Melodies from Japan and AAPI Artists, Vol. 7
I’m back for November, ready to share the music that makes me thankful. Thankful for the opportunity to shamelessly use this platform to bang my fists on the table and insist on my dear readers to like my music. This month, let’s listen to some classic and influential rock bands!
We are not sponsored by any of the bands mentioned in these posts, and all opinions expressed are of myself, Brian Hsieh!
Asian Kung-Fu Generation
From left to right Kensuke Kita (guitar), Masafumi Gotoh (vocals, guitar), Kiyoshi Ijichi (drums), and Takahiro Yamada (bass). Image from Asian Kung-Fu Generation’s Facebook page.
Formed in 1996, this year marks the 25th anniversary of this highly successful and influential 4-man Japanese rock band. They are perhaps most well-known to western audiences as the composers of opening themes of popular anime such as Naruto, Fullmetal Alchemist, and Bleach. Their musical style is reminiscent of indie/alternative rock, with powerful, emotional riffs and grooves that always make me feel hopeful. From technically impressive songs such as Blue Train to songs that make me want to cry, like Mustang, AKFG is a true pillar of the 2000s Japanese rock scene, and is guaranteed to come up in conversation with any Japanese rock fan.
Why I’m a fan
The drums, guitar, and bass all always have unique rhythms and their own standout moments in each song, meaning none of AKFG’s songs sound alike, and are distinct from other mainstream bands. Blue Train is a great example of why AKFG is different.
The main singer doesn’t really… “sing” traditionally (I think he sounds like he’s talking) but somehow it works out and makes some songs more melancholic.
This was middle-school Brian’s fuel for his essays (along with a lot of Jason Mraz).
THE ORAL CIGARETTES
From left to right, Akira Akirakani (bass), Takuya Yamanaka (Vocals, Guitar), Shigenobu Suzuki (Guitar), Masaya Nakanishi (Drums). Image from The Oral Cigarettes’ official website.
The Japanese rock scene is heavily saturated with a ton of melodies and the same four chords. Unfortunately, many of these bands stay away from showing off their instruments in their music, perhaps to make it more palatable to most people.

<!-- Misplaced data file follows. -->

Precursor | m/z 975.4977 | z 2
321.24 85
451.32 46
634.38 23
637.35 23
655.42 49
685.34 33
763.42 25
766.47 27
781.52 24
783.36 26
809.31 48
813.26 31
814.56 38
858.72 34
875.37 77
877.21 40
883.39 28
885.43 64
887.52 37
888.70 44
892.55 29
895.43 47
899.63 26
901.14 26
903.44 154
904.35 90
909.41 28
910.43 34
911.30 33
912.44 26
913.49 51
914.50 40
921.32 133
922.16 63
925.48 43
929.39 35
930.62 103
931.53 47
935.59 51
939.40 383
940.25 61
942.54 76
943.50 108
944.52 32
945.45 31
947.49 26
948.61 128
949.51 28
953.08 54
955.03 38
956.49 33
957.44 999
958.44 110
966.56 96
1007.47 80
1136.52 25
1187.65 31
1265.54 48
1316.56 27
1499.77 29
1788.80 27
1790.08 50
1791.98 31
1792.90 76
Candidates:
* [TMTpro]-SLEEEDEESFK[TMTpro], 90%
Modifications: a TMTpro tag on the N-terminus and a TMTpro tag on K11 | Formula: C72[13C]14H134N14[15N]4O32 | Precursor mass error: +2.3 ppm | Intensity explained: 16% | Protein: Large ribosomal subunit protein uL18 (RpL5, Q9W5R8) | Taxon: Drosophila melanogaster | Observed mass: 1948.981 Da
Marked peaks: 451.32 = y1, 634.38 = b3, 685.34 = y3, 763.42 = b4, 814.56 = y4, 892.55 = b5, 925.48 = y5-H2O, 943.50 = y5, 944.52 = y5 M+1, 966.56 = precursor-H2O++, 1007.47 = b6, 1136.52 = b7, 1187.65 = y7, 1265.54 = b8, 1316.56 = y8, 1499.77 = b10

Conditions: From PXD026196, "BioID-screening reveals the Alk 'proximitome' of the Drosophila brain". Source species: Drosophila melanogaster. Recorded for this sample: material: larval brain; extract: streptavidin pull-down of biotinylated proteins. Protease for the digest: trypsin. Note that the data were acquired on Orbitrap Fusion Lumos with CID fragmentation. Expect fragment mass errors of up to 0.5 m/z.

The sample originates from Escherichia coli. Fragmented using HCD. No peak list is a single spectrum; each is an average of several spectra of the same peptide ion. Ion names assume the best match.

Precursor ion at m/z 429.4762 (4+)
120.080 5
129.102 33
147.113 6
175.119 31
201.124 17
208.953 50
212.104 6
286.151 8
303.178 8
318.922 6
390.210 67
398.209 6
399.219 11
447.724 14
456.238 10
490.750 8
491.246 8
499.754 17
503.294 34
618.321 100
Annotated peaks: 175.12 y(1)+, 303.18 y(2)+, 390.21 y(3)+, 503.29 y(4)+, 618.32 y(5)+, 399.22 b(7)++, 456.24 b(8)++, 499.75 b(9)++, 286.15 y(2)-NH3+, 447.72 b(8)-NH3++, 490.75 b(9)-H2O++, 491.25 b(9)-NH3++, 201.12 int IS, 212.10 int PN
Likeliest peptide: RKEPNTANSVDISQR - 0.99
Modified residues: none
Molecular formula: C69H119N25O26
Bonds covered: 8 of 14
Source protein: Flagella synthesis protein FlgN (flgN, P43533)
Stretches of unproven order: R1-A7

The Oral Cigarettes is definitely a mainstream band, but they have something special - Shigenobu Suzuki, lead guitarist, shredder of steel and one of the best guitarists in Japan. When I had the pleasure of watching them live in 2016, he pulled off one of the craziest solos I’ve ever seen. With immense energy, powerful riffs, and intensity, The Oral Cigarettes is a high-octane band that will get your blood pumping more than any other rock band.
Why I’m a fan
While Shigenobu is a monster, bassist Akira Akirakani also quietly pulls off tight bass lines, especially in Hey Kids (also linked above).
This band demonstrates 200% of their potential live because of their fun showmanship and rowdy crowds, so if you get a chance, check them out next time you’re in Japan!
Mmm… deep, husky singing voices…
Their 2016 album, Fixion is my personal favorite, so I’d shamelessly recommend that to start with. Their most famous song is by far Hey Kids, linked above, but Black Memory is also a stand-out piece. Check them out on their YouTube and Spotify.
AAPI Artist Highlight: The Linda Lindas
From left to right, Eloise (bass, vocals), Bela (guitar, vocals), Lucia (guitar, vocals), and Mila (drums, vocals). Each member plays different instruments depending on the song. Image taken from the Linda Lindas Instagram page.
The Linda Lindas are a punk-rock band formed in 2018, composed of four girls in elementary to high school. Despite their young age, the group has become recognized for their bouncy, infectious stage energy. They rocketed into stardom at the AAPI Heritage Kick-off event held by LA Public Library (Punk-rock at a library? Awesome.) with their breakout single, “Racist, Sexist Boy”, and since then they’ve made songs for Netflix shows. While they’re still very raw, they’re a ton of fun to watch, and they break ground by being an all-female Mexican/Asian-American punk rock band, which is definitely inspiring kids everywhere.
Why I’m a fan
As an aspiring drummer, 11-year old Mila’s kickass energy on the drums inspires me.
Although I think Eloise needs some more work on her vocals, her energy and pure, unfiltered voice still has me glued to the screen.
Asian-Americans have a stereotype of being bookworms, so I love that The Linda Lindas are breaking the norm and reviving interest in punk-rock.
That’s it for this month! Japanese rock is my personal favorite, so expect to see more along these lines in the future. Stay safe for the holidays!